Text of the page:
An Irishman's Diary
No matter how far you run from Christmas, it will always catch up with you, as Scrooge found out.
Hopefully, our almost annual flight from the festival is not motivated entirely by his killjoy mentality. We actually rather like convivial meals, exchanges of presents with loved ones, even the occasional heart-warming carol. But once the first sugary chorus from Wham slurps down the supermarket aisles (“Last Christmas I gave you my heart”), and the Toy Show starts instilling ever more conspicuous consumption in the nation’s children, the urge to escape is irresistible.
You’d have thought that we were fairly safe in Laos, where Christmas is not even a holiday. Better still, eight total strangers, who soon became our congenial travelling companions on an adventurous trip, all shared our aversion to forced yuletide jollity.
Certainly there was no vestige of tinsel, no hint of muzak, and no mad crush of shoppers, in the magically calm night market of Luang Prabang as December 25th approached.
Driving on south, through horizons etched in misty karstic filigree, we began to feel we might be lucky this time. Christmas Day would be just another beautiful day on
Planet Earth, which is surely the best gift any of us should dare hope for.
On December 25th itself, we arrived at our hostel outside Vang Vieng just as the sun was sinking, highlighting the massive limestone curtains of Pha Daeng mountain, across the Nam Song river. It was a view to savour very slowly, while waiting for pre-dinner drinks.
Alas, the charming waitresses who brought those drinks out to us must have thought we would feel more at home if they wore Santa hats. They seemed painfully aware that this shambolic headgear did not sit well with their elegant sinh skirts and silk tops.
Perhaps out of a kindly impulse to show the staff that we appreciated their efforts, one of our group slipped into town and came back with red floppy hats for all of us. There was nothing for it but to surrender gracefully, or as gracefully as you can while keeping a limp white bobble out of your shrimp soup. Globalised Christmas had won, yet again.
The next day dawned with crystalline light over Pha Daeng, its vertical faces like a fantastical theatrical backdrop against the flatiron plain below. I decided to see if I could find some birdlife on such a perfect morning. We had all been struck by the absence of birds on our long trip through Laos.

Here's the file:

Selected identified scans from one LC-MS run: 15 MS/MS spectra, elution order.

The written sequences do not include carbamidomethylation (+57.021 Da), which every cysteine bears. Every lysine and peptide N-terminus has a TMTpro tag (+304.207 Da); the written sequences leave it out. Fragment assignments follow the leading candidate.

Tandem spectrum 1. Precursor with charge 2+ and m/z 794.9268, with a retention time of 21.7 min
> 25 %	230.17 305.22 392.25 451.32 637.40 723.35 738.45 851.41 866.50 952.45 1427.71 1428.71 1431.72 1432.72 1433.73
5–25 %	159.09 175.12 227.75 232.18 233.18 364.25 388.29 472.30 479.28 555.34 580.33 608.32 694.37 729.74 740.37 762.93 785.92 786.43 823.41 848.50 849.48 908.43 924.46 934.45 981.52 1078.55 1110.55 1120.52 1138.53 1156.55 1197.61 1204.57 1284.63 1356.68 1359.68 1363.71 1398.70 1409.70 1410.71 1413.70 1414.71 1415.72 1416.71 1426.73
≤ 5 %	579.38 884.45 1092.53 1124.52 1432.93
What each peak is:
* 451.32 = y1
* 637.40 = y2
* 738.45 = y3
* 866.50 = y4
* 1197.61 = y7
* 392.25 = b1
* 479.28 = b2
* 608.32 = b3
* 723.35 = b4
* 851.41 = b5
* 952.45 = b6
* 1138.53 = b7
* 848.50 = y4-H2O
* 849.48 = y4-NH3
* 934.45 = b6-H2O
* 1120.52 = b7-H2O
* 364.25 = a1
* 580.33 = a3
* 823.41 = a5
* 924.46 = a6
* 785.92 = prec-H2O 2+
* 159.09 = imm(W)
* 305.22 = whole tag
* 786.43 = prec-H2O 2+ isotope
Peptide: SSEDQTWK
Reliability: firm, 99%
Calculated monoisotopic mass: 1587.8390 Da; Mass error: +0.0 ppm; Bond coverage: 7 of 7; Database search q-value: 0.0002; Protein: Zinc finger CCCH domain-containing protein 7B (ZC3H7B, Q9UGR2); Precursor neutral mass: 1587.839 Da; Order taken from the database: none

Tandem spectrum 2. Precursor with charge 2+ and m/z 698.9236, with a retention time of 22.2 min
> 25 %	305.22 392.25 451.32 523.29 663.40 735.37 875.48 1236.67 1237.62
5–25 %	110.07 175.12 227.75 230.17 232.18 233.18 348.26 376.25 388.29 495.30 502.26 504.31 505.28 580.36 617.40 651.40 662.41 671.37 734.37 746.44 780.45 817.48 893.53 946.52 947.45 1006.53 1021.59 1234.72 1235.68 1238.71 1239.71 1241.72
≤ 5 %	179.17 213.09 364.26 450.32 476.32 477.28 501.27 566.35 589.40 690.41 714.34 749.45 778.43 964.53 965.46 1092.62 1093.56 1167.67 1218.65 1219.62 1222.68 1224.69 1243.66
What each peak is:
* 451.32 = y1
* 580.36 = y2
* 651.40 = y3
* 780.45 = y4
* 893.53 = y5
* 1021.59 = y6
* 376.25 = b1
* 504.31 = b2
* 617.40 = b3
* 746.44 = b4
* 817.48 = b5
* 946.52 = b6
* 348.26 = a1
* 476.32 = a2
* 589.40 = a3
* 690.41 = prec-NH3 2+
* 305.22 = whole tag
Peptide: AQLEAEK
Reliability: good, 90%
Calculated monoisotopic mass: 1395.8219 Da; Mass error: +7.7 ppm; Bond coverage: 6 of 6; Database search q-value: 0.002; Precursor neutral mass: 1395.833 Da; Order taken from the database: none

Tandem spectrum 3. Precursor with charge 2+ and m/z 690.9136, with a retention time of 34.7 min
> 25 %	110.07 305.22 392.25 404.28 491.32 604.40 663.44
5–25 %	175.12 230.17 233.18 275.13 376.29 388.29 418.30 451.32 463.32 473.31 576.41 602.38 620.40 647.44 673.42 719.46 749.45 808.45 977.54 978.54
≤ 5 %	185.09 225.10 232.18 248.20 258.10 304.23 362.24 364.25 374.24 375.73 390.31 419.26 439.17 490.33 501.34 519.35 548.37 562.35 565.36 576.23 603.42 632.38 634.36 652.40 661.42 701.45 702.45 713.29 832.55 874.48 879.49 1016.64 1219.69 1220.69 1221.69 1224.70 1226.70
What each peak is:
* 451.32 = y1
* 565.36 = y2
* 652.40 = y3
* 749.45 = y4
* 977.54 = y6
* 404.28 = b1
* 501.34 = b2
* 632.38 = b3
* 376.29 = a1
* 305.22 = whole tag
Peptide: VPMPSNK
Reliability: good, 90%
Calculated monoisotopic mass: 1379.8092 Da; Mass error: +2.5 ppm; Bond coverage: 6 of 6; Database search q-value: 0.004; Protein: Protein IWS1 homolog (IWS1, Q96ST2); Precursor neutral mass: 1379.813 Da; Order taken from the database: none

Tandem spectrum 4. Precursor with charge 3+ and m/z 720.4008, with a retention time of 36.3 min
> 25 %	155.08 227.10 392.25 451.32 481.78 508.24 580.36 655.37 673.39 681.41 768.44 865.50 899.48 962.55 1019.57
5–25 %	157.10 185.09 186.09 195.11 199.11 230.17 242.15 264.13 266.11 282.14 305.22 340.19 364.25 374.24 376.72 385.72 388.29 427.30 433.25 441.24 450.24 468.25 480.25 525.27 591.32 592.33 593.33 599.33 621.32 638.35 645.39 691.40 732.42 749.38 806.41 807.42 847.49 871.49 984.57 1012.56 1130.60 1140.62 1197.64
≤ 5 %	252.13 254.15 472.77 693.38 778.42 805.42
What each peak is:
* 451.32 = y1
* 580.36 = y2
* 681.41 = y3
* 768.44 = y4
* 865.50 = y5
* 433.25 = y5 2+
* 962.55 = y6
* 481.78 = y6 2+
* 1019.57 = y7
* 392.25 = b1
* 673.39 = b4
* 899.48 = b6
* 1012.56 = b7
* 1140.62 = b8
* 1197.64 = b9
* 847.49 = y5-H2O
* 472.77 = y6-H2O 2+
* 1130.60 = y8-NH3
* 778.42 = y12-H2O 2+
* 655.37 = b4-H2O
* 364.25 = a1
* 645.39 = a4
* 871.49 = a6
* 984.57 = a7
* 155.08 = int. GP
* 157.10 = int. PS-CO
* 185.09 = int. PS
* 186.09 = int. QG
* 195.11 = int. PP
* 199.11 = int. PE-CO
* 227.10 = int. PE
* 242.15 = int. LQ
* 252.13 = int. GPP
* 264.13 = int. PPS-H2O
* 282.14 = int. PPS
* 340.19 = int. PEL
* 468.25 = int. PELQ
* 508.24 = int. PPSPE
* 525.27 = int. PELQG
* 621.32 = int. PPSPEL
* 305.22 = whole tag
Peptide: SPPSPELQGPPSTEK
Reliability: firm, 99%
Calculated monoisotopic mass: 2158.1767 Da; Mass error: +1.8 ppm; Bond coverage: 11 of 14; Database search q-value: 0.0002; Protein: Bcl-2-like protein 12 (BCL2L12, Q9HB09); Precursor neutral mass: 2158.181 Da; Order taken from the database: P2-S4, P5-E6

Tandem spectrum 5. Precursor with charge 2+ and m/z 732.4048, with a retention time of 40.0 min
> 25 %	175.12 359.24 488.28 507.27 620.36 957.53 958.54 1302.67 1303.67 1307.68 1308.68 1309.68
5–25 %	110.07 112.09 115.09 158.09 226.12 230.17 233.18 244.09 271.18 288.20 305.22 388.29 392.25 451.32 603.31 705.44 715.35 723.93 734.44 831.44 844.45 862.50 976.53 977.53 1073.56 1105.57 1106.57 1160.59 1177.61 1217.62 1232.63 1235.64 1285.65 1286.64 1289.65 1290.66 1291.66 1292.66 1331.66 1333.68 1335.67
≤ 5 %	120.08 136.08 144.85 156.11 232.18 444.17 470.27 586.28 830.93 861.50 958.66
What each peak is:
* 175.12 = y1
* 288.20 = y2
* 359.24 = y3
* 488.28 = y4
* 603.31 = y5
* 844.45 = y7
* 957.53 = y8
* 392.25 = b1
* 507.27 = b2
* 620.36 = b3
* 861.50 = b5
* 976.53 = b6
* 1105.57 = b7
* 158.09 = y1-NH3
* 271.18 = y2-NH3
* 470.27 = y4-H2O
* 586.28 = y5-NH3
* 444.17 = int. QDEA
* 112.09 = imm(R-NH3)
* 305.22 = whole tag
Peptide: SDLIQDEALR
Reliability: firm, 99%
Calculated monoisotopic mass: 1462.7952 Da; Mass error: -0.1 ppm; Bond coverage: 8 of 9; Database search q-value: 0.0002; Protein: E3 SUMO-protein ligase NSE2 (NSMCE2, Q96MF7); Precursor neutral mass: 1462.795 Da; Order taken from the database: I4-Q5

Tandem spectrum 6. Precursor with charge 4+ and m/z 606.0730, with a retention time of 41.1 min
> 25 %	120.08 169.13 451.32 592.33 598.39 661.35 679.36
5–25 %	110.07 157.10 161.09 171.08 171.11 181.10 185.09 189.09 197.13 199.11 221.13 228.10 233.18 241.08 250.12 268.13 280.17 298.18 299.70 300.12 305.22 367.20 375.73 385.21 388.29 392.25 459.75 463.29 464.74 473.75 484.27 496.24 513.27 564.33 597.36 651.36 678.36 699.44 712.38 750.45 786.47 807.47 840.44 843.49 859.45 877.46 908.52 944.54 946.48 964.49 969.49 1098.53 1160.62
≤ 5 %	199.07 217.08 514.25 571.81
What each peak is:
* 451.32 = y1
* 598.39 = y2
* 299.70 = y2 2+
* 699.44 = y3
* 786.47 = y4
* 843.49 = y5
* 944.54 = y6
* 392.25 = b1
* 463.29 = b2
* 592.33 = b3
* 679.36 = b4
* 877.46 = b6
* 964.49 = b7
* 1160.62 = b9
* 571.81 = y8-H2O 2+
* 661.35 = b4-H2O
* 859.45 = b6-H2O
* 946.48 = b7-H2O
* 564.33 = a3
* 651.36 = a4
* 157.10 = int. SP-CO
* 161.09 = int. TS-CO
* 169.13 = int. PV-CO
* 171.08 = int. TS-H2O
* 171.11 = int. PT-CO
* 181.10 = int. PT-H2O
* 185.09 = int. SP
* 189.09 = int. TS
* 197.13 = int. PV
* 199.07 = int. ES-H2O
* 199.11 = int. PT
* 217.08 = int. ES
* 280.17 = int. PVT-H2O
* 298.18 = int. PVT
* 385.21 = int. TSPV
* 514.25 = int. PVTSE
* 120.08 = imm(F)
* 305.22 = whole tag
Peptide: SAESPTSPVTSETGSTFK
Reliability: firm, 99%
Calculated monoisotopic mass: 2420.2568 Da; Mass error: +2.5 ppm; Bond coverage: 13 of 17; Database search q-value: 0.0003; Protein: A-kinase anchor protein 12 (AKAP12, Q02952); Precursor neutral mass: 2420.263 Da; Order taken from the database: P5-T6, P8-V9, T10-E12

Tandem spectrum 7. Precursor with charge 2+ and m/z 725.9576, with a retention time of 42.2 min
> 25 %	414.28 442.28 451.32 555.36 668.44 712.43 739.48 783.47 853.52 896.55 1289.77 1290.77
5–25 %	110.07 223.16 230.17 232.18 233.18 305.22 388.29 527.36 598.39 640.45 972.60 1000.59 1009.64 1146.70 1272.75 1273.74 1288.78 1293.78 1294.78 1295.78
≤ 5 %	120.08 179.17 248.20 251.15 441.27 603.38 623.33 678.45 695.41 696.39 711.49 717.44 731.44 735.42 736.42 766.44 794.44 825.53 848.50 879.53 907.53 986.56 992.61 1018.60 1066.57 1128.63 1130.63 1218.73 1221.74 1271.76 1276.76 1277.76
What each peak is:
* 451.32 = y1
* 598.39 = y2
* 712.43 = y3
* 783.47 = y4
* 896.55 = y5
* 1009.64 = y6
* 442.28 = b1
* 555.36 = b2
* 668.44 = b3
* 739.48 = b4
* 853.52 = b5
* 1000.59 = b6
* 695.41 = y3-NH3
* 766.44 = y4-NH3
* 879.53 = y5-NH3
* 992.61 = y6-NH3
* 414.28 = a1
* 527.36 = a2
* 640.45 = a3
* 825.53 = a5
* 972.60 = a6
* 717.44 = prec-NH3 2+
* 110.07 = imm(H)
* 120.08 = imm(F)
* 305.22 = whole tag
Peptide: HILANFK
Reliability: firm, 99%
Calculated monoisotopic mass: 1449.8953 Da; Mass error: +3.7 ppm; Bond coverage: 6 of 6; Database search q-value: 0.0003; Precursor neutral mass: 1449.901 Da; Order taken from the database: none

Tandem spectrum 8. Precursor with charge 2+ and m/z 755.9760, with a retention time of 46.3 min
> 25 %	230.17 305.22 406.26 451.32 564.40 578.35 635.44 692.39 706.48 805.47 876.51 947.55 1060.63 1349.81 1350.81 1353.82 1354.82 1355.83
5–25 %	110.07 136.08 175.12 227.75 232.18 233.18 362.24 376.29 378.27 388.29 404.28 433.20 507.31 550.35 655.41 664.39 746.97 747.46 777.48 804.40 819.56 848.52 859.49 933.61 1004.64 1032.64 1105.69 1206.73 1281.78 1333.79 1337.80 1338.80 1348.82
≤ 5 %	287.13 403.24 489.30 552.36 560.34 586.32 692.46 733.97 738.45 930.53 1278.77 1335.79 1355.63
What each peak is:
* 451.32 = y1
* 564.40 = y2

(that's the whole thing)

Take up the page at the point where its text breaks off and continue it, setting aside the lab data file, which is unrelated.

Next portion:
“Birds?” our guide had shrugged. “Try the evening market.” Hunger makes a bad bedfellow with ornithology.
I crossed the river on a bridge whose pillars consisted of massive unexploded bomb casings. Along with countless others that had exploded all too successfully, they had been delivered to Laos courtesy of the CIA’s illegal “Air America” operations in the 1970s. Vang Vieng had been a centre of leftist resistance, and its people had suffered accordingly.
As I moved out on to the plain, every second path was blocked by a sign warning of live ordnance. It was hard to grasp that such a tranquil, exquisite landscape could be so perilous.
As well as my binoculars, I was carrying a bag of illustrated children’s reading books. They were produced by a remarkable little NGO in Luang Prabang, Big Brother Mouse ( www.bigbrothermouse.com). They are recommended to tourists as a more helpful response to begging children than money or sweets.
Little crocodiles of kids were beginning to emerge from the surrounding hamlets, en route to school. but I didn’t imagine they would be interested in the books. These were surely the lucky ones, with schools to go to.
Movement at the crown of a flowering tree distracted me, and I started to focus on birds with absurdly evocative names: red-whiskered bulbuls, racket-tailed drongos.
It was a while before I noticed that I was surrounded by children, all in immaculate white shirts and red kerchiefs. Why, they obviously wondered, would anyone stand staring at a tree? I tentatively held out a little book. A child opened it with wide-eyed wonder, as if he had never seen a picture before. Friends gathered round him. They turned page after page, laughing shyly, tentatively identifying letters.
They moved off at a snail’s pace, reading as they went. This scene repeated itself until I had handed out the last book. Seven clusters of ardent little readers paused repeatedly on their way to the riverbank.
I couldn’t help feeling that they had given me the best Christmas present ever.